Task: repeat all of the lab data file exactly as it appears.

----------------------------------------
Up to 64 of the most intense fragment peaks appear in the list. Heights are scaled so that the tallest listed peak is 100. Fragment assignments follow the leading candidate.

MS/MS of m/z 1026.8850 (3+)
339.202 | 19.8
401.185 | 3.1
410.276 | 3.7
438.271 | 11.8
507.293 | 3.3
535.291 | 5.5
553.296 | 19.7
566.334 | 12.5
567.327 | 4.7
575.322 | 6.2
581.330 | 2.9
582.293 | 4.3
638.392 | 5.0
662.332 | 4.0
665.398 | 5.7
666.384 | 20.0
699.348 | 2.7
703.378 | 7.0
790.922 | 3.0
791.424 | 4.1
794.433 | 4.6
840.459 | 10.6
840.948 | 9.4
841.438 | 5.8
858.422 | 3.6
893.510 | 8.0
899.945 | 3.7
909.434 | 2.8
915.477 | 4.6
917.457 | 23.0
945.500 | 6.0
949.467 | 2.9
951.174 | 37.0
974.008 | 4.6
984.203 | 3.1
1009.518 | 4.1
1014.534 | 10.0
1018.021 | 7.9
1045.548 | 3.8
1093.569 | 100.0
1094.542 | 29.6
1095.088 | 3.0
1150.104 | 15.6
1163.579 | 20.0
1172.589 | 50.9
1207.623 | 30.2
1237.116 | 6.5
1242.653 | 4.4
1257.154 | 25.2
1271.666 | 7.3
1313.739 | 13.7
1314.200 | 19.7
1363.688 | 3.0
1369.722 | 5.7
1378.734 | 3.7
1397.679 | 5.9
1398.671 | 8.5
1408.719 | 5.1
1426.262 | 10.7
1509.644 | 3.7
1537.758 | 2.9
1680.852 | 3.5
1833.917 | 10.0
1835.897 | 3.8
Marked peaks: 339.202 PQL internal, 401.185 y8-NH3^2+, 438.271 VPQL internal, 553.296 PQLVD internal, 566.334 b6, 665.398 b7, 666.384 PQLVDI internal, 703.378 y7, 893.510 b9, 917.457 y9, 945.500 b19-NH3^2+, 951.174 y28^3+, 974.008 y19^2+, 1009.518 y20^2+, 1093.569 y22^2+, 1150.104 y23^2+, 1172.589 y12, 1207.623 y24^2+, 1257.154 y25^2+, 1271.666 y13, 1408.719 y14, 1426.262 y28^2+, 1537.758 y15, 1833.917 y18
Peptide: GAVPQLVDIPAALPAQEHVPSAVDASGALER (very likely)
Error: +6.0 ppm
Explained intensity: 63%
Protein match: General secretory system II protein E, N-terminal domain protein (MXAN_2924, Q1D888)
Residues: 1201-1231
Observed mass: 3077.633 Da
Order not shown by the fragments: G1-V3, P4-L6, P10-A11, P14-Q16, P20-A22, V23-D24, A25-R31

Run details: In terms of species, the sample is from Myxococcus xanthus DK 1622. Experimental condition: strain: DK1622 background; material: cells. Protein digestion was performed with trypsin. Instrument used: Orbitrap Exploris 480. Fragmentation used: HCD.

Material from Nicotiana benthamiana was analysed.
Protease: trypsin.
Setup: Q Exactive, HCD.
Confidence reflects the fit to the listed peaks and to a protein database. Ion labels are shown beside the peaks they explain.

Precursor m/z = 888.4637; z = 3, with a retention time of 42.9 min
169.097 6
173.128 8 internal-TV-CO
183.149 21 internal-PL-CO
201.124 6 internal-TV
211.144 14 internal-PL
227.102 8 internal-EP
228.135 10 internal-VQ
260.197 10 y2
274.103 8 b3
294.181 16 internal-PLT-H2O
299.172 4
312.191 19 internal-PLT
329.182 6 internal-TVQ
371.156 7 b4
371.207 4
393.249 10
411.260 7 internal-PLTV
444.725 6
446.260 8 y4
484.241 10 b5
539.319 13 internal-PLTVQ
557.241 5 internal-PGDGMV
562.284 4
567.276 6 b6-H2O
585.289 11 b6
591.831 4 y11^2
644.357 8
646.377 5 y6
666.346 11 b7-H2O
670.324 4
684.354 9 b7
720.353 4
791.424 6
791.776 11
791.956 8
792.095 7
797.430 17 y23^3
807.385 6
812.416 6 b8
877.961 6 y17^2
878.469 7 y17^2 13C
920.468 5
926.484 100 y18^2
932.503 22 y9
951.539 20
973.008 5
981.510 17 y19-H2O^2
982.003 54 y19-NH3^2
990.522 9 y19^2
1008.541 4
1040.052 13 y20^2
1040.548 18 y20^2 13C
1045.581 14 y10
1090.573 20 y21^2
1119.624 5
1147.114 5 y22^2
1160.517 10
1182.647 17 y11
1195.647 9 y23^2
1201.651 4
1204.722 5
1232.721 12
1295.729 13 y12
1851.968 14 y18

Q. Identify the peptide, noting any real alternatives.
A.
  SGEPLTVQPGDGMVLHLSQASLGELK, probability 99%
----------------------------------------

Up to 64 of the most intense fragment peaks appear in the list. Heights are scaled so that the tallest listed peak is 100. Fragment assignments follow the leading candidate.

MS/MS of m/z 1026.8850 (3+)
339.202 | 19.8
401.185 | 3.1
410.276 | 3.7
438.271 | 11.8
507.293 | 3.3
535.291 | 5.5
553.296 | 19.7
566.334 | 12.5
567.327 | 4.7
575.322 | 6.2
581.330 | 2.9
582.293 | 4.3
638.392 | 5.0
662.332 | 4.0
665.398 | 5.7
666.384 | 20.0
699.348 | 2.7
703.378 | 7.0
790.922 | 3.0
791.424 | 4.1
794.433 | 4.6
840.459 | 10.6
840.948 | 9.4
841.438 | 5.8
858.422 | 3.6
893.510 | 8.0
899.945 | 3.7
909.434 | 2.8
915.477 | 4.6
917.457 | 23.0
945.500 | 6.0
949.467 | 2.9
951.174 | 37.0
974.008 | 4.6
984.203 | 3.1
1009.518 | 4.1
1014.534 | 10.0
1018.021 | 7.9
1045.548 | 3.8
1093.569 | 100.0
1094.542 | 29.6
1095.088 | 3.0
1150.104 | 15.6
1163.579 | 20.0
1172.589 | 50.9
1207.623 | 30.2
1237.116 | 6.5
1242.653 | 4.4
1257.154 | 25.2
1271.666 | 7.3
1313.739 | 13.7
1314.200 | 19.7
1363.688 | 3.0
1369.722 | 5.7
1378.734 | 3.7
1397.679 | 5.9
1398.671 | 8.5
1408.719 | 5.1
1426.262 | 10.7
1509.644 | 3.7
1537.758 | 2.9
1680.852 | 3.5
1833.917 | 10.0
1835.897 | 3.8
Marked peaks: 339.202 PQL internal, 401.185 y8-NH3^2+, 438.271 VPQL internal, 553.296 PQLVD internal, 566.334 b6, 665.398 b7, 666.384 PQLVDI internal, 703.378 y7, 893.510 b9, 917.457 y9, 945.500 b19-NH3^2+, 951.174 y28^3+, 974.008 y19^2+, 1009.518 y20^2+, 1093.569 y22^2+, 1150.104 y23^2+, 1172.589 y12, 1207.623 y24^2+, 1257.154 y25^2+, 1271.666 y13, 1408.719 y14, 1426.262 y28^2+, 1537.758 y15, 1833.917 y18
Peptide: GAVPQLVDIPAALPAQEHVPSAVDASGALER (very likely)
Error: +6.0 ppm
Explained intensity: 63%
Protein match: General secretory system II protein E, N-terminal domain protein (MXAN_2924, Q1D888)
Residues: 1201-1231
Observed mass: 3077.633 Da
Order not shown by the fragments: G1-V3, P4-L6, P10-A11, P14-Q16, P20-A22, V23-D24, A25-R31

Run details: In terms of species, the sample is from Myxococcus xanthus DK 1622. Experimental condition: strain: DK1622 background; material: cells. Protein digestion was performed with trypsin. Instrument used: Orbitrap Exploris 480. Fragmentation used: HCD.

Material from Nicotiana benthamiana was analysed.
Protease: trypsin.
Setup: Q Exactive, HCD.
Confidence reflects the fit to the listed peaks and to a protein database. Ion labels are shown beside the peaks they explain.

Precursor m/z = 888.4637; z = 3, with a retention time of 42.9 min
169.097 6
173.128 8 internal-TV-CO
183.149 21 internal-PL-CO
201.124 6 internal-TV
211.144 14 internal-PL
227.102 8 internal-EP
228.135 10 internal-VQ
260.197 10 y2
274.103 8 b3
294.181 16 internal-PLT-H2O
299.172 4
312.191 19 internal-PLT
329.182 6 internal-TVQ
371.156 7 b4
371.207 4
393.249 10
411.260 7 internal-PLTV
444.725 6
446.260 8 y4
484.241 10 b5
539.319 13 internal-PLTVQ
557.241 5 internal-PGDGMV
562.284 4
567.276 6 b6-H2O
585.289 11 b6
591.831 4 y11^2
644.357 8
646.377 5 y6
666.346 11 b7-H2O
670.324 4
684.354 9 b7
720.353 4
791.424 6
791.776 11
791.956 8
792.095 7
797.430 17 y23^3
807.385 6
812.416 6 b8
877.961 6 y17^2
878.469 7 y17^2 13C
920.468 5
926.484 100 y18^2
932.503 22 y9
951.539 20
973.008 5
981.510 17 y19-H2O^2
982.003 54 y19-NH3^2
990.522 9 y19^2
1008.541 4
1040.052 13 y20^2
1040.548 18 y20^2 13C
1045.581 14 y10
1090.573 20 y21^2
1119.624 5
1147.114 5 y22^2
1160.517 10
1182.647 17 y11
1195.647 9 y23^2
1201.651 4
1204.722 5
1232.721 12
1295.729 13 y12
1851.968 14 y18

Q. Identify the peptide, noting any real alternatives.
A.
  SGEPLTVQPGDGMVLHLSQASLGELK, probability 99%